Explorations and Reflections

on awakening the true self  in education

  • Mick Scott

How NORMAL it is to get stressed, anxious, or frustrated in situations in our lives!

😣 The fire alarm went off just as I was getting to the juicy part of a great lesson.

😩 My computer froze just as I was logging into Zoom.

😫 My wife misunderstood me and thought I was intentionally being mean.

😖 Traffic extended the travel time by 40 minutes.

Yet the truth is, stress, anxiousness, and frustration are a choice. And I'm no longer interested in making that choice.

So much seems "normal" about how we live. It's "normal" to:

  • feel insecure in a new situation

  • feel stressed when others are depending on us

  • feel unsafe around people we don't know

  • ruminate destructively on something someone said

  • analyze a situation until we're mentally, emotionally, and physically exhausted

  • hope for a someday when everything will have worked out

"Normal" is not necessarily optimal. "Normal" is not necessarily healthy. "Normal" is not necessarily fulfilling.

You're not really normal anyway, are you?

You've got a whisper of something else inside. A spark of life yet unlived. A world of potential, of possibility, of opportunity nearly within reach.

You know there's more love possible. More ease, peace, and enjoyment possible. More understanding, compassion, and collaboration possible. More energy, inspiration, and courage possible.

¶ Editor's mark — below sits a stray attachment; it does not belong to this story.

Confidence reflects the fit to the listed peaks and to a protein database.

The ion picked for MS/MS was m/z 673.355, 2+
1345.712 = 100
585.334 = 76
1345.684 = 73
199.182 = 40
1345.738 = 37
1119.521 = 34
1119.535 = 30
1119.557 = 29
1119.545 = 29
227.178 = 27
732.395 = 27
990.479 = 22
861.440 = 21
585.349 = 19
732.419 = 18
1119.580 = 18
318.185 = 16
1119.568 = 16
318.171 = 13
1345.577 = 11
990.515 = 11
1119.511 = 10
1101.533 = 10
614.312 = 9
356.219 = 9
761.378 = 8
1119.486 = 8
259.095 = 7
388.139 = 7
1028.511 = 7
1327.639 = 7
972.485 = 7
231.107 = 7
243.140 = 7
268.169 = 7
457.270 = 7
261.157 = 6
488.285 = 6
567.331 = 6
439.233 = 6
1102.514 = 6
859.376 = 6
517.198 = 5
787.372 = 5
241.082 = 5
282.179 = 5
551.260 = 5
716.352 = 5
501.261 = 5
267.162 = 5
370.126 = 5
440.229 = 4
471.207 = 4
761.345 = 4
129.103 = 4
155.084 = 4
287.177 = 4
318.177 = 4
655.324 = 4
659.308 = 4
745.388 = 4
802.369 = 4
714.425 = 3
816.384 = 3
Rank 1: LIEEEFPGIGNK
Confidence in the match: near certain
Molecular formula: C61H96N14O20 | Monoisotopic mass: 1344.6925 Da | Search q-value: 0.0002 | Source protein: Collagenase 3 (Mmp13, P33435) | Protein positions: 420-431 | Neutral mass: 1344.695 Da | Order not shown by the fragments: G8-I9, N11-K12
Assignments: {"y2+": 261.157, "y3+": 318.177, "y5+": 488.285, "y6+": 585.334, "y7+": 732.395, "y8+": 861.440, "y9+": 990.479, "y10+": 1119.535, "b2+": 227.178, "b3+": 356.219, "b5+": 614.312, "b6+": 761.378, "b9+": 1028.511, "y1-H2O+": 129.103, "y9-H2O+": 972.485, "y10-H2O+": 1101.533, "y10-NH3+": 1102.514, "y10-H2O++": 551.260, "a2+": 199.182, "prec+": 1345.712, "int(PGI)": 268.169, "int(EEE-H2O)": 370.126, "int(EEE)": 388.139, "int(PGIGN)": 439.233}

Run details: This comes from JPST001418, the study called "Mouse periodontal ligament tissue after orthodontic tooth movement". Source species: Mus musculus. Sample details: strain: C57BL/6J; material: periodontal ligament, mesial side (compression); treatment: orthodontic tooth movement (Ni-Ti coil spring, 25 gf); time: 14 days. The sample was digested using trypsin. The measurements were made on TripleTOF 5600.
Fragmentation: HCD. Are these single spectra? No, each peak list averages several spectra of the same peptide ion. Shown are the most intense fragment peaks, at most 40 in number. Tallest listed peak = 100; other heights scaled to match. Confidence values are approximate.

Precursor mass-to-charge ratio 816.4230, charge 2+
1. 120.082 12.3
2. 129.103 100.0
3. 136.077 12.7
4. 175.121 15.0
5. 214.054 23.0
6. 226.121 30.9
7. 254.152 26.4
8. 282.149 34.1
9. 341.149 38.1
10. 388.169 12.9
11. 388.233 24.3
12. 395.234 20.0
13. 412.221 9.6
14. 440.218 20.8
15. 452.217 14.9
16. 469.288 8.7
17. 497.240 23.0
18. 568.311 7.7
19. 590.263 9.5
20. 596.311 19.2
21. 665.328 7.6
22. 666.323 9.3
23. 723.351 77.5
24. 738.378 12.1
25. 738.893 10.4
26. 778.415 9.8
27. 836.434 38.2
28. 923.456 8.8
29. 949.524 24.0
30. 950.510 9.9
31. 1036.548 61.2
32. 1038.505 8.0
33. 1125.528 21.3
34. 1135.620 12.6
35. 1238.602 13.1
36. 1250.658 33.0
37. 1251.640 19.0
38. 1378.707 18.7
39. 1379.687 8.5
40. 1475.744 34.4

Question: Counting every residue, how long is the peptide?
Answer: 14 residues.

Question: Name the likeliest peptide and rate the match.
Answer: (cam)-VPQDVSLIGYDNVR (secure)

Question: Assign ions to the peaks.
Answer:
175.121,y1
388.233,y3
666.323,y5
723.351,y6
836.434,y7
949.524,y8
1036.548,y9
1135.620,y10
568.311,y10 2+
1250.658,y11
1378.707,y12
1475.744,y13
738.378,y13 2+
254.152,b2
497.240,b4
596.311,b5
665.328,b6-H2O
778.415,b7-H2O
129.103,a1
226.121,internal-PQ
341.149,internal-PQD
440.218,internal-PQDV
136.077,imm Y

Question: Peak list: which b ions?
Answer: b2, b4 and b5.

Don't settle for 'normal' if you're inspired to go beyond it. Don't settle for the status quo for you or others when something else is possible.

Thanks so much for reading. ❤️

P.S. If you're interested in exploring how working with me can elevate your life and results beyond what's "normal," schedule a free exploration conversation with me.

  • Mick Scott

Things happen as we grow up, and we define ourselves by the experiences. These definitions can often act as fences to protect and guard our authentic, true self.

Uplifting definitions, like: I’m a good boy. I’m smart. I’m nice. I’m a hard worker. I'm loved. I’m likable. I can trust people.

And self-deprecating definitions, like: I’m worthless. I’m unlovable. I’m not enough. It’s all my fault. I’m bad. I’ve got to protect myself. Life is dangerous.

Sometimes it takes something to express ourselves through the thick shell of our invented identity.

Sometimes it takes something to really trust someone enough to allow them through that same thick shell.

If someone speaks the right password, they occur safe enough and we open up the gate and let them in. We allow ourselves to trust them, to love them. Also for these people, at least some of the time, we open the gate and let our authentic self out.

When our primary objective in life is to be safe, this is a valuable mechanism! In fact, this mechanism is over tens of thousands of years old for our species. It’s been honed over generations upon generations. This default mechanism has components built into our DNA and components baked into our culture.